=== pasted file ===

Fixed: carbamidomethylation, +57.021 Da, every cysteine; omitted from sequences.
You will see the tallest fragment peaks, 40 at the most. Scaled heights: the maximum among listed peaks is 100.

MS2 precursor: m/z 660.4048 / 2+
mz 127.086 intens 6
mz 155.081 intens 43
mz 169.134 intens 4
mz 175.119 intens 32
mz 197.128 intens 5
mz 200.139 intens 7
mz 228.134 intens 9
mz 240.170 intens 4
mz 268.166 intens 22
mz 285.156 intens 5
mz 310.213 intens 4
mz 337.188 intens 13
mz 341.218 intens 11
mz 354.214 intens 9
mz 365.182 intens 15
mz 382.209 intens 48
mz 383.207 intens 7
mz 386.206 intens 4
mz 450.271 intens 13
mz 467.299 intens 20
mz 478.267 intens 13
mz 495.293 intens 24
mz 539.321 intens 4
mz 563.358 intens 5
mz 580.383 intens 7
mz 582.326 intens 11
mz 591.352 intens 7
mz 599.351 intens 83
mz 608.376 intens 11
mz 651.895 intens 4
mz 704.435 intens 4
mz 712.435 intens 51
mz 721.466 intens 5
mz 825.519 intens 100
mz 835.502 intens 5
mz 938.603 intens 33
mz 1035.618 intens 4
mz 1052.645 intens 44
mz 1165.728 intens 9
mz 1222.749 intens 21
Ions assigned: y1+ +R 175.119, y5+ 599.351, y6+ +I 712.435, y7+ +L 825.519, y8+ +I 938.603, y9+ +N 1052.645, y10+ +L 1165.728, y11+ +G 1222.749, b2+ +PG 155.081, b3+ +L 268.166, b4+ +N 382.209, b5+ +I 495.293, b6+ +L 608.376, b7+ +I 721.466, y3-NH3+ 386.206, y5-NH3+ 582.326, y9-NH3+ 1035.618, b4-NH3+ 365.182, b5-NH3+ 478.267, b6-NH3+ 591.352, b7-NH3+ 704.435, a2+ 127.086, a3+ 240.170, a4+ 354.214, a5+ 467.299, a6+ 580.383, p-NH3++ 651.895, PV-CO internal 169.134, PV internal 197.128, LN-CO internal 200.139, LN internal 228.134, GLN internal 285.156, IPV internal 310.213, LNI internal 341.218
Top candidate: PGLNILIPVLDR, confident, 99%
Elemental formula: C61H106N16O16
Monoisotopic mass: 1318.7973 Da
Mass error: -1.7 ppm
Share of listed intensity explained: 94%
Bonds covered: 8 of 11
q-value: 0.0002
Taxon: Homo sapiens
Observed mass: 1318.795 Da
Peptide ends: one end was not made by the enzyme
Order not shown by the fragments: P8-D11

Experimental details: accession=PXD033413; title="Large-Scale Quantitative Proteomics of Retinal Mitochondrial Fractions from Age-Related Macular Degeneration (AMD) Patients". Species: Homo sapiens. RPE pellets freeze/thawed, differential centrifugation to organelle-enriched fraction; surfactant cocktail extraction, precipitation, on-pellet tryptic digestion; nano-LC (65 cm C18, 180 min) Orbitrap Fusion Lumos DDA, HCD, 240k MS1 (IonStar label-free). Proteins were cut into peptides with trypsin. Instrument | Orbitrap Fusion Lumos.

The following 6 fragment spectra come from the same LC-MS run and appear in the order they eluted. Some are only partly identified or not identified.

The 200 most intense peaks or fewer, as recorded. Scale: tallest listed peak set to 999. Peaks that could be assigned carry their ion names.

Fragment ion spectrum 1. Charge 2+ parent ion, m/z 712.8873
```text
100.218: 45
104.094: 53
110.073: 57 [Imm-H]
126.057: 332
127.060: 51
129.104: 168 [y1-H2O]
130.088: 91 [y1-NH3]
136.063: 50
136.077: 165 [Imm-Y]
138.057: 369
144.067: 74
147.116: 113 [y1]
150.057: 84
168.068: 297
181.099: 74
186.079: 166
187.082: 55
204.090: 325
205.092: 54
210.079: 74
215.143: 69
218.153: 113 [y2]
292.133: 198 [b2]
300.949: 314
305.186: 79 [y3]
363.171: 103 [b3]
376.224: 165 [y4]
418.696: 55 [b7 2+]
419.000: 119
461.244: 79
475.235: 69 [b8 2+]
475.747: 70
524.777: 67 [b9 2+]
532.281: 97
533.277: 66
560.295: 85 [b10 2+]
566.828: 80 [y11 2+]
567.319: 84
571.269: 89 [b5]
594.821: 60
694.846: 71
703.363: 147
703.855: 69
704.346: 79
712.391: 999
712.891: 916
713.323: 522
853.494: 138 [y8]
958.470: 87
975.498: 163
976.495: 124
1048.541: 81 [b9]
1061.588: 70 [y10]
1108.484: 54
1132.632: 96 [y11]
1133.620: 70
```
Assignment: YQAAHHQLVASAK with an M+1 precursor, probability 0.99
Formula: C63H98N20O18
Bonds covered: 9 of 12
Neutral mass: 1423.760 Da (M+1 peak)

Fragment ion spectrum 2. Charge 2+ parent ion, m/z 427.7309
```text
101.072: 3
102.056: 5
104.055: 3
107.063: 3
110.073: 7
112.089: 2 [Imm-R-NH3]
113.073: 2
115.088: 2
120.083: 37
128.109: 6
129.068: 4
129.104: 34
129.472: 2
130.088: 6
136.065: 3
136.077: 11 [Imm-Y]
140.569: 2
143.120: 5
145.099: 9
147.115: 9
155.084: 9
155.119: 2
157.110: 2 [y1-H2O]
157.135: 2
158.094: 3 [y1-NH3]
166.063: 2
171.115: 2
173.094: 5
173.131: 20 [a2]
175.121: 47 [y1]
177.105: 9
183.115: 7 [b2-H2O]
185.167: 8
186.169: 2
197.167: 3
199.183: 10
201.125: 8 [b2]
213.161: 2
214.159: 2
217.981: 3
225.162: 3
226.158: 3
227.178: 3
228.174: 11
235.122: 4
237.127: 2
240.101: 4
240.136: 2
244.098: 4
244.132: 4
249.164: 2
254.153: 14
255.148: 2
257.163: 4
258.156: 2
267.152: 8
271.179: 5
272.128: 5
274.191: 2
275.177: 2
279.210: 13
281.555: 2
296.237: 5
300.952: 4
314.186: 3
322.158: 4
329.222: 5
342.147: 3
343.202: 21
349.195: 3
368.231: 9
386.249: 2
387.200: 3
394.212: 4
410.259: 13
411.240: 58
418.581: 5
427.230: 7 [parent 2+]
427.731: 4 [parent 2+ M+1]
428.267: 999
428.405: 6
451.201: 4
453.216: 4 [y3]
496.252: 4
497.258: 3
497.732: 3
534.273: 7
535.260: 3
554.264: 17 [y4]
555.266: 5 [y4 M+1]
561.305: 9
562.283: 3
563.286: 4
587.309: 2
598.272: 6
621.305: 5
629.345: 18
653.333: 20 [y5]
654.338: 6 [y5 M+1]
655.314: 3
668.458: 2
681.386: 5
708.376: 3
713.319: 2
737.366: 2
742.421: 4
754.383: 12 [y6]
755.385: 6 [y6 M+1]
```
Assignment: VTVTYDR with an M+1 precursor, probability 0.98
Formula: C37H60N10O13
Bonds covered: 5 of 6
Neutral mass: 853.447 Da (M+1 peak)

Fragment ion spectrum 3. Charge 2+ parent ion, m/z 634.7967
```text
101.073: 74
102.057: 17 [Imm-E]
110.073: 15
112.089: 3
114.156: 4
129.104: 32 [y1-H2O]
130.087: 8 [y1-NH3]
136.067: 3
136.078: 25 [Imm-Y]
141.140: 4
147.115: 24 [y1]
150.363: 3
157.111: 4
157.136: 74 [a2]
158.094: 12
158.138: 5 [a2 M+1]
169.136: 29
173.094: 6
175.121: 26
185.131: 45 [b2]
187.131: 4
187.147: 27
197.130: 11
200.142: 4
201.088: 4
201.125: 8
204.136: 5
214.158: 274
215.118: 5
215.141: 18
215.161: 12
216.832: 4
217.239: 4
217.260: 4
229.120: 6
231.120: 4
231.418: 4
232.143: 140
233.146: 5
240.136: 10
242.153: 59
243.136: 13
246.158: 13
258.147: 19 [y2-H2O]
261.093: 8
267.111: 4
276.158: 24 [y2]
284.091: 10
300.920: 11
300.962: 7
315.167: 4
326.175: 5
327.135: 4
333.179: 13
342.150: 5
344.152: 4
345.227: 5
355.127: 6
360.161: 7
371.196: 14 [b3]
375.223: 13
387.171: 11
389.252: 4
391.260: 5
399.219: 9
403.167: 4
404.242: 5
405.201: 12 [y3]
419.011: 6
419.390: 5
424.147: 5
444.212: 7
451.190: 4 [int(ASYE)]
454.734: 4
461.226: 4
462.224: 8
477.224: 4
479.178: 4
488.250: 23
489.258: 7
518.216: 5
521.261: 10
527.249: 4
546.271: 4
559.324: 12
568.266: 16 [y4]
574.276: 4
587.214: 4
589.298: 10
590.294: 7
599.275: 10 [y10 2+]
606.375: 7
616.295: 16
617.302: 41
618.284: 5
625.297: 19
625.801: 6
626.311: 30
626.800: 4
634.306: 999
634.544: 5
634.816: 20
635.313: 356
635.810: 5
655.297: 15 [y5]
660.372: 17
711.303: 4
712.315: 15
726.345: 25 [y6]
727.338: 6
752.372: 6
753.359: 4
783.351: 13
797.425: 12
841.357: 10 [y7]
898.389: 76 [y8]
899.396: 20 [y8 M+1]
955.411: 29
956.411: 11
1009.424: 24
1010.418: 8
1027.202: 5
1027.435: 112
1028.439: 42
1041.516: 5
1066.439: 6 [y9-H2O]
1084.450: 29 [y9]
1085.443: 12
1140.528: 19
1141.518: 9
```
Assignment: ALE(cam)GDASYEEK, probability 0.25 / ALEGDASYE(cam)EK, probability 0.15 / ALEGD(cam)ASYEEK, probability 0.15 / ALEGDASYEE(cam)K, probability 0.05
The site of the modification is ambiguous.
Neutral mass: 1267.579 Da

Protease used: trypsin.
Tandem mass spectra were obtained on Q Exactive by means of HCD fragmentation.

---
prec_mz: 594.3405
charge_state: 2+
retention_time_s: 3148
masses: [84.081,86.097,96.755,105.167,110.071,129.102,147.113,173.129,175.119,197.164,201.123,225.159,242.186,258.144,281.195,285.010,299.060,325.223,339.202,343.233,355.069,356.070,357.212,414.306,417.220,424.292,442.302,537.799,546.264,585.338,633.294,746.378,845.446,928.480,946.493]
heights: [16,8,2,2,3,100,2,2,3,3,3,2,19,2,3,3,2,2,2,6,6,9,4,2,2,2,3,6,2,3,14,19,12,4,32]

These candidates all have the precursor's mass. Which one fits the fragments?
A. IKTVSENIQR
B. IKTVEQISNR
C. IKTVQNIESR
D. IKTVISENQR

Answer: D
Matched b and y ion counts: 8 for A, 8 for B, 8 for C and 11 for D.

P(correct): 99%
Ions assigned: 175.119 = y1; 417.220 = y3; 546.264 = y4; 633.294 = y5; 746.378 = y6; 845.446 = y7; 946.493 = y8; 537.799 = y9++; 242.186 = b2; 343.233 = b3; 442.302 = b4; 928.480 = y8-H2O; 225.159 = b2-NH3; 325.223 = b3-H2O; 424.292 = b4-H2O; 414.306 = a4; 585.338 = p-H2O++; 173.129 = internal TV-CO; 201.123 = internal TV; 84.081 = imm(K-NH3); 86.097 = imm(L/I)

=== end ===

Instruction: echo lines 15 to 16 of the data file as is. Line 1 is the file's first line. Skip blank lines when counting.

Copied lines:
mz 337.188 intens 13
mz 341.218 intens 11